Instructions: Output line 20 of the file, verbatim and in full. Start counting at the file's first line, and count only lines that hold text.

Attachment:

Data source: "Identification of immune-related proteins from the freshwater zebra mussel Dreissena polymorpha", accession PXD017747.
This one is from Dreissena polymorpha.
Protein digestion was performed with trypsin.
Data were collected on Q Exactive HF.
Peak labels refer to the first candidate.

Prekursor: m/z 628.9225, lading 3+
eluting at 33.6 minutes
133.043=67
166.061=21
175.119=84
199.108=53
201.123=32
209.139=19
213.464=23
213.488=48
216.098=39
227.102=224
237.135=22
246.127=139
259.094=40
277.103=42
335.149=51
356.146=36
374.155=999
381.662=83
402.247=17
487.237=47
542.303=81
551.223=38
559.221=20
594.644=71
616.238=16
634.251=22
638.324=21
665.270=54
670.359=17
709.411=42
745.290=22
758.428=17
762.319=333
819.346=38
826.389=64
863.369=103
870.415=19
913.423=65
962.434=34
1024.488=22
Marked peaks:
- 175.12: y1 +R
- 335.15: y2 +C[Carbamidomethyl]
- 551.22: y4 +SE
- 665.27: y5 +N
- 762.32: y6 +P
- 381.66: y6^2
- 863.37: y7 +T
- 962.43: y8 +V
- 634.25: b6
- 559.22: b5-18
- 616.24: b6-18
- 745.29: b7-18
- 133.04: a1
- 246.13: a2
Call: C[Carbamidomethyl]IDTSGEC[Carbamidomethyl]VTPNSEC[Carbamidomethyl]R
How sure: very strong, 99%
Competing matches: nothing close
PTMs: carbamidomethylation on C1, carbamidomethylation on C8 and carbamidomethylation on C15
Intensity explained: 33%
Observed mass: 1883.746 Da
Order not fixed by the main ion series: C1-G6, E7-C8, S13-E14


259.094=40